Despite coming back from an extended holiday break, neither team started the game on a sluggish note. But though both sides exchanged quick shots in the opening minutes of the period, it was the home team who got on the board first.
Capitalizing on a Karl Alzner turnover, Justin Faulk had no trouble finding Teuvo Teravainen all alone in front of the Canadiens net. Teravainen made no mistake beating Carey Price to make it 1-0 Carolina just under four minutes into the first.
Gaining momentum from the early lead, the Hurricanes peppered the Canadiens with shots. Carolina went on to outshoot Montreal by a 15-6 margin in the opening frame, but Price worked his magic in net to keep it a one-goal game.
Bad luck continued to plague the Canadiens, who were assessed the first penalty of the game just over halfway through the period. Alex Galchenyuk was sent off for elbowing Brock McGinn, but Montreal successfully killed off the resulting Carolina power play.
Galchenyuk nearly put the Canadiens on the board in the dying minutes of the frame, as he found himself splitting the Hurricanes defence to get his team’s best scoring opportunity of the opening 20 minutes. But he couldn’t quite beat Ward, as the Canadiens headed into the second period down a goal.
Despite being denied by Ward in the first period, Galchenyuk would get his revenge in the second. Just over five minutes in, he waltzed around Elias Lindholm to go top shelf on Cam Ward. Galchenyuk’s ninth goal of the season tied things at one, and put the Canadiens right back into the game.
Minutes later, Charles Hudon had a glorious opportunity of his own to give Montreal its first lead of the game, but he was turned away by Cam Ward to keep it a 1-1 game.
The Hurricanes received their own chance to restore their lead, when a tripping penalty was called against Andrew Shaw. But once again, Montreal’s penalty killers were able shut down Carolina’s offence.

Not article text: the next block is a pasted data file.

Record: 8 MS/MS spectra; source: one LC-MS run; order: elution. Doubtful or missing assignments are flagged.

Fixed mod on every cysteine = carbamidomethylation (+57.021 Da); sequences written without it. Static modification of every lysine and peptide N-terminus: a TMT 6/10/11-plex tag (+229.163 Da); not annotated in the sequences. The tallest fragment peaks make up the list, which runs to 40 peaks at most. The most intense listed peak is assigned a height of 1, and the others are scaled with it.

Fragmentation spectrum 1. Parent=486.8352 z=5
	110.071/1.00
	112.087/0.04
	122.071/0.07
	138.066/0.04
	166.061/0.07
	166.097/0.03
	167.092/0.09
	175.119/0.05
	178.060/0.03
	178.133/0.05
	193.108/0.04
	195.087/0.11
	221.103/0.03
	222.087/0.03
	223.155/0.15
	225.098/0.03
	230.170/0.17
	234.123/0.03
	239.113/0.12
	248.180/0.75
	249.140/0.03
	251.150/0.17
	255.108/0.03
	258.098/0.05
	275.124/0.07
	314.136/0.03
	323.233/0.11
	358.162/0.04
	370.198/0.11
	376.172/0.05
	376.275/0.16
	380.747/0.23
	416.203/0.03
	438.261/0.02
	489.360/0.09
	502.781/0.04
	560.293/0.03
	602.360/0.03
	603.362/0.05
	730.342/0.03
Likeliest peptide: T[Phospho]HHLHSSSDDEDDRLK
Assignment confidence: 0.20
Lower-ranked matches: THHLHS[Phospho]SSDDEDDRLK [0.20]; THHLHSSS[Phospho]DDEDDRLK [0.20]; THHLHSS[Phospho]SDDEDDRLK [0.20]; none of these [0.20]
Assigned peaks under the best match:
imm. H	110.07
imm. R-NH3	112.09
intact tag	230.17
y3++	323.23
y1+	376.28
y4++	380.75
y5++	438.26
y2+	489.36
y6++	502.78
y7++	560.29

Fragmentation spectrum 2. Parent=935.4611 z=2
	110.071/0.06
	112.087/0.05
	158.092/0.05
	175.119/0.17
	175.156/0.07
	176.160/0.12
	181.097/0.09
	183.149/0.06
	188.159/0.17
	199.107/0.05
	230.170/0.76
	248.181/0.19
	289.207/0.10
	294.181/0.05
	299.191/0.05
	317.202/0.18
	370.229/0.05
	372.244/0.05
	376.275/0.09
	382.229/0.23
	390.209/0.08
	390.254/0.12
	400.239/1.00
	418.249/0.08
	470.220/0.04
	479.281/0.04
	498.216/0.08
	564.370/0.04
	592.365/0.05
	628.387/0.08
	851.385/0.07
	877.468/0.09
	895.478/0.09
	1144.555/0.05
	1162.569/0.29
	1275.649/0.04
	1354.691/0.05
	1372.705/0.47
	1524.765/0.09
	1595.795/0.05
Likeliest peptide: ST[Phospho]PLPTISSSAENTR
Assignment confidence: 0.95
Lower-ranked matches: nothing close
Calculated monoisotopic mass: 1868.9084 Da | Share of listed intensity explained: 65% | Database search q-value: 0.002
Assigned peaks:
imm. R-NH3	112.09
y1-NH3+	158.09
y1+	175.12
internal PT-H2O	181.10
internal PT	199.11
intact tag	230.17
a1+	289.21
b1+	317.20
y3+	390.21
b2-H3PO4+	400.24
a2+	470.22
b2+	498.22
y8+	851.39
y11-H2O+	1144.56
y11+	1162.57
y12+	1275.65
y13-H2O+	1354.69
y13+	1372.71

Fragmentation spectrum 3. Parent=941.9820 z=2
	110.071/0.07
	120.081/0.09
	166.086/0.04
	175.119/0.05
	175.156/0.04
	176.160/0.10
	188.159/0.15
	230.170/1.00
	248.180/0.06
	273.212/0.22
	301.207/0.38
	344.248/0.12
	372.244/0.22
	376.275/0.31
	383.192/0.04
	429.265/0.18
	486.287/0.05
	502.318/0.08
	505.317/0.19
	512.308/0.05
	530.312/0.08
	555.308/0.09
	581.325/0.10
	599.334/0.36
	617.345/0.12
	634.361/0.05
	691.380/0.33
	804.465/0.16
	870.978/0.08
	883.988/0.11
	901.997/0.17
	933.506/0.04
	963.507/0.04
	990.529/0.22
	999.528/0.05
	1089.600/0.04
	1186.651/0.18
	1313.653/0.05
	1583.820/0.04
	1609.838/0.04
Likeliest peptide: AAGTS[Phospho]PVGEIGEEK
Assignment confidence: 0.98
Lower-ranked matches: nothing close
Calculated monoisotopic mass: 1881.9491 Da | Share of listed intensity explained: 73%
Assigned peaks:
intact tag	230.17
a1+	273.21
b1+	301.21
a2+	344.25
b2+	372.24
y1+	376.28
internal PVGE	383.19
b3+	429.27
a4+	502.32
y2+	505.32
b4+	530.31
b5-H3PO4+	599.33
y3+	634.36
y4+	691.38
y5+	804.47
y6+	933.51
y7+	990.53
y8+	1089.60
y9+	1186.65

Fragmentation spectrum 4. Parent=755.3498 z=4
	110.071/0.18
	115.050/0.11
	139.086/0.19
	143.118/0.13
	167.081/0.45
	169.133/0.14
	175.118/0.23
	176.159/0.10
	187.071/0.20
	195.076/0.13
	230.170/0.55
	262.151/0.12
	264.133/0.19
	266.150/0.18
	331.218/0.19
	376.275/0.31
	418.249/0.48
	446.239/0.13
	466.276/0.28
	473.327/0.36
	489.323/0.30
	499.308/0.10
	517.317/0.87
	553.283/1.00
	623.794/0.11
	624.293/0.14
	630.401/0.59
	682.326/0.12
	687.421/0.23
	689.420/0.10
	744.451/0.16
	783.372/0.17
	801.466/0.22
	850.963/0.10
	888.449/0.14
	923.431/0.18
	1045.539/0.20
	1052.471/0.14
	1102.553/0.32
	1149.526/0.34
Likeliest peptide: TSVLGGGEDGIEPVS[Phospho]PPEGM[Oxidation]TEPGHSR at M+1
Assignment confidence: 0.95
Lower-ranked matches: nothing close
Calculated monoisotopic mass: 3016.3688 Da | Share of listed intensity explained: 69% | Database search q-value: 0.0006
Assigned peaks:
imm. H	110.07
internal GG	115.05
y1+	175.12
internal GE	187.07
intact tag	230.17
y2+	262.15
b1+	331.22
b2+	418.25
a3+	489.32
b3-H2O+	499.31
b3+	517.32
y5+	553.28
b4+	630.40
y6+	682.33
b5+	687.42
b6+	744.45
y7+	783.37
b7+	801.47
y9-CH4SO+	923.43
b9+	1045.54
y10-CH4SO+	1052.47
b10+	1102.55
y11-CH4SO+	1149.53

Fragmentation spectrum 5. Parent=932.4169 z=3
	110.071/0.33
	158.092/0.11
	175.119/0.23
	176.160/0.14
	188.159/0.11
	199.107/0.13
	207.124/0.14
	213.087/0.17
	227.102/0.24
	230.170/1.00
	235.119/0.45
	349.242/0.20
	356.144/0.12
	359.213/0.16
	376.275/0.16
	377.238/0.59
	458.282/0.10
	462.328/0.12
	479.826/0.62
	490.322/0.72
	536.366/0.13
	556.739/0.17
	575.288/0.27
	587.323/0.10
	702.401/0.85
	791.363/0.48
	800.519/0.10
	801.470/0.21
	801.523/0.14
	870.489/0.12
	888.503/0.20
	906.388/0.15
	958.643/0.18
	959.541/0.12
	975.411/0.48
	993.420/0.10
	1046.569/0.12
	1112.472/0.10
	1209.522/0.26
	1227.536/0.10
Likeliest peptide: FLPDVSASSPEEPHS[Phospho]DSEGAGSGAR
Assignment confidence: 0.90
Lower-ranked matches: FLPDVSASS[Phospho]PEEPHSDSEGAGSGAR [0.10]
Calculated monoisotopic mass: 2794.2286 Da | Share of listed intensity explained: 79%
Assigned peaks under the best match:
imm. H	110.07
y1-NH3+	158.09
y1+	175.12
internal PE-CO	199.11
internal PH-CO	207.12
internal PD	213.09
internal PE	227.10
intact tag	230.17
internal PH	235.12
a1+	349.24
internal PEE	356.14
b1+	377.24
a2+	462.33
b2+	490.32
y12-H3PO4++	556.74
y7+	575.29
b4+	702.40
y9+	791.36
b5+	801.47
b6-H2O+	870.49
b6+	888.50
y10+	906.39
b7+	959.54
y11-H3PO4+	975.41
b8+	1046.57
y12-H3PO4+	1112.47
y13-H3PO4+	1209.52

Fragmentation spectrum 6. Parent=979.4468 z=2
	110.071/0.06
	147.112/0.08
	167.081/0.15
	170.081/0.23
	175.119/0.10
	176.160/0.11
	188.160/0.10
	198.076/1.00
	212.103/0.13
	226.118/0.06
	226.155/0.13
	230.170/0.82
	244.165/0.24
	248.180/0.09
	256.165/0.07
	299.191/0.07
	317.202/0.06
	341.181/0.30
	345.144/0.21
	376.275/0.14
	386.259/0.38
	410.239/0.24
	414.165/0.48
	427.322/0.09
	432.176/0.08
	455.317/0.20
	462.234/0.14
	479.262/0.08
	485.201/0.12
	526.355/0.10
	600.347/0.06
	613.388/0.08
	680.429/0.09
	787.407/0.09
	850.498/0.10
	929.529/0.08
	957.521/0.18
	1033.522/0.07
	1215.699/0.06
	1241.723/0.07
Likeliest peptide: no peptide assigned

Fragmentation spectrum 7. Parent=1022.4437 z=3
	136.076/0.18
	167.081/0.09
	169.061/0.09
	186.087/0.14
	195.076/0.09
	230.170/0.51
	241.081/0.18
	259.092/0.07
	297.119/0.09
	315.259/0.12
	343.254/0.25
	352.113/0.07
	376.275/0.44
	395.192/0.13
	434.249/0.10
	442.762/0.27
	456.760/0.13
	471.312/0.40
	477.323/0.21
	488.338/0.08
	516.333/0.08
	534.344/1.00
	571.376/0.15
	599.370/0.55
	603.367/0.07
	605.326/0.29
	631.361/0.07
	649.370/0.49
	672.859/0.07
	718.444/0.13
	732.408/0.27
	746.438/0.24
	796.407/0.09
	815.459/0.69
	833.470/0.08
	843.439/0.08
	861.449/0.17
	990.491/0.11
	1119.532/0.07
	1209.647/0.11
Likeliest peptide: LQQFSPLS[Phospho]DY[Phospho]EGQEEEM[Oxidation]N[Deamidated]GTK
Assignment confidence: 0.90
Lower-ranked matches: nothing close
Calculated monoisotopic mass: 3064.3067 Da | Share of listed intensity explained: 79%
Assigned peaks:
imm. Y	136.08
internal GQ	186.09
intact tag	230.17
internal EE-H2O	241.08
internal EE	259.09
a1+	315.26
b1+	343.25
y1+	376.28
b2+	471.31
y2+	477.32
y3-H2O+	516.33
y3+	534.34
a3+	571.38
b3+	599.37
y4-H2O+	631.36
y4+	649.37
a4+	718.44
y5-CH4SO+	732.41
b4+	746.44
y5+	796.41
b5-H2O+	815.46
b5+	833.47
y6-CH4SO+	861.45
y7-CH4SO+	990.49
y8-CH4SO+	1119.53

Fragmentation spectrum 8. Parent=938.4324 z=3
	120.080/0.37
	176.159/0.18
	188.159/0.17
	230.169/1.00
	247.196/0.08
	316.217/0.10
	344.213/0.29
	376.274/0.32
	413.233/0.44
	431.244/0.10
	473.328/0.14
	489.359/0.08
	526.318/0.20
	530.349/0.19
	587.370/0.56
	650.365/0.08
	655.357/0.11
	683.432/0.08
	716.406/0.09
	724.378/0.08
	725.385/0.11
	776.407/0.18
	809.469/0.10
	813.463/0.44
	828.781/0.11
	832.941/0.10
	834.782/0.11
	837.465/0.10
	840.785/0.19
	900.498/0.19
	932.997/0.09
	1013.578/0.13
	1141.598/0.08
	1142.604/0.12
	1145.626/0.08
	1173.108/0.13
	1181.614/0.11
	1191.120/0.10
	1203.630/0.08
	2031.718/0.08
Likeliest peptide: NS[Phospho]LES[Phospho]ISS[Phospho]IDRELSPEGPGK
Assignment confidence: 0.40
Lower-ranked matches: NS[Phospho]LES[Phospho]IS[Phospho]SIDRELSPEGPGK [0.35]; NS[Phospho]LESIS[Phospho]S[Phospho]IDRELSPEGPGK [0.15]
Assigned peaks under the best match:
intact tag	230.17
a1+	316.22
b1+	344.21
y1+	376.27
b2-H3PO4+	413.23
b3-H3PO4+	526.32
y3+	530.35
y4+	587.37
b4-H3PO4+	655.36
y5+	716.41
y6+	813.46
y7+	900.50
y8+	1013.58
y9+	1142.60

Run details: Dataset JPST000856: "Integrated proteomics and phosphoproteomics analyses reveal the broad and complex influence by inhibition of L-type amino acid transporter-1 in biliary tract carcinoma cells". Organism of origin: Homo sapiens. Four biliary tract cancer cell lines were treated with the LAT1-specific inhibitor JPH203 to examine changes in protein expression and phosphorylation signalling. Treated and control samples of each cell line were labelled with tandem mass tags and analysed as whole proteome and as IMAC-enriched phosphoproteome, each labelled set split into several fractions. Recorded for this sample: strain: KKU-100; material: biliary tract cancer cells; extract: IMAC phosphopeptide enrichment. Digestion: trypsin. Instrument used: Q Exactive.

The Hurricanes returned the favour under five minutes later, when Klas Dahlbeck was given a two-minute minor for hooking Galchenyuk. Despite getting a few good looks on the man advantage, the Canadiens were unable to grab the lead.
A stronger showing in the second frame allowed Montreal to head into the third pushing for a go-ahead goal. The Canadiens pressured early into the final frame, but whatever momentum they had leading in was dashed a little under halfway through.
A late holding call that went against Galchenyuk gave the Hurricanes their third power-play opportunity of the night. The third time was the charm, as the Hurricanes restored their lead on the ensuing man advantage. Sebastian Aho put the home team back up on top, after relentlessly whacking away at Lindholm’s rebound.
Adding insult to injury, Aho got his second of the night when the Canadiens gave up a 2-on-0 rush after pulling Price for an extra attacker in the dying minutes of the game. Aho’s 10th marker of the season made it 3-1.
Despite taking a late penalty, the Hurricanes extended their winning streak, while the Canadiens added another tick to the loss column.
- Despite taking an untimely penalty in the third period, Alex Galchenyuk made a compelling case for why he should be played at centre. His end-to-end rush demonstrated a level of offensive creativity that the Canadiens seem to be in desperate need of. No other Montreal centre came close to generating the chances that Galchenyuk managed to create all by himself. At this point, the Canadiens have nothing to lose and everything to gain from putting him back in the middle. So why is the team still hesitant to play him at centre? Maybe they are finally coming around after all.
- Where does the team go from here? On paper, the Canadiens shouldn’t be as bad as their record indicates. On paper, the Canadiens shouldn’t be boasting the league’s 25th ranked offence despite icing a healthy Pacioretty, Drouin and Galchenyuk. On paper, the Canadiens’ only concern should be their worrisome defence. And yet, something seems to be fundamentally wrong with how the team is structured. Whether it be the fact the defence is passive with the puck, or that the offence is stagnant even on the man advantage, there seem to be too many flaws in the construction of the team. Too often, the Canadiens look slow, outmatched and as if they can’t manage to play consecutive periods of good hockey. As a general manager, how can Marc Bergevin fix this?